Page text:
A friend, who trained at the National Cricket Academy (NCA) in Bengaluru, once reminisced about an interesting tussle he had at the academy nets. A right-handed batsman, he was receiving hard lessons on the perils of spin bowling. He began with a cover drive off the first delivery—a flighted, juicy, regulation off-spin ball. The next five deliveries were a blur for my friend, while the mentor, well into his 60s, indulged in banter and some old-fashioned joking, just like one of his teenaged teammates would. EAS Prasanna, the artist who gave my friend the masterclass, had, in his peak, schooled some of the best batsmen in the world with similar ease, guile, craft and an innocent air of jest.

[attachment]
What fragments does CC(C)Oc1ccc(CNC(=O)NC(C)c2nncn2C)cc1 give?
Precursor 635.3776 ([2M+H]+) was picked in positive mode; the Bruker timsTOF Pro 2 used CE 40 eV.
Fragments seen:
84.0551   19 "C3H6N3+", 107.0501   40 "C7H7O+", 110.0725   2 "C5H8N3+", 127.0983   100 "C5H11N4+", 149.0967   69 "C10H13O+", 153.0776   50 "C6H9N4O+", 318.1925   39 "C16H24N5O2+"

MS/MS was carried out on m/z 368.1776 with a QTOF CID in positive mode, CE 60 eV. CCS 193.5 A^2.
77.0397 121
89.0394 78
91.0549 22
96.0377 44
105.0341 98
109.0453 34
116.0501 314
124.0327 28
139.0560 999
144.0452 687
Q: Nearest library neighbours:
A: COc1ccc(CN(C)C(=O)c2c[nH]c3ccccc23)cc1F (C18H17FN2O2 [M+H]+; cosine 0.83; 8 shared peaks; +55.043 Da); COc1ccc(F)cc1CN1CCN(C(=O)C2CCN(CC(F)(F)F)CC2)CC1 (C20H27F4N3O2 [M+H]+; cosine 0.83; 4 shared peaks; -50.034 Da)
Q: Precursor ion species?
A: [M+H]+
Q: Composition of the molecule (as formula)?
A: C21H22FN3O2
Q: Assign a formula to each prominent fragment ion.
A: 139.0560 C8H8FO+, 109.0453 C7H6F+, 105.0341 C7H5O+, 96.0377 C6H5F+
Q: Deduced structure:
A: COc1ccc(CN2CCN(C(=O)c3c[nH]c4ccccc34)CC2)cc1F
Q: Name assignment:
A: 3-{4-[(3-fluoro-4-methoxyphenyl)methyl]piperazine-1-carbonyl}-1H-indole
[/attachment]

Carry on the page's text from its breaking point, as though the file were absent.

Spin bowling mesmerizes everyone—from the batsmen, bamboozled by the ball which seems to have a mind of its own, to the fielders waiting for the delicately baited trap to spring, to the skipper who has set it, the umpires kept on their toes by the variations, and lastly the spectators transfixed by the patient art of deception.
Anindya Dutta, a self-confessed lover of spin bowling, was a child when Prasanna was in his prime, operating alongside arguably the most potent spin attack ever in cricket—Bishen Singh Bedi, BS Chandrasekhar and S Venkataraghavan.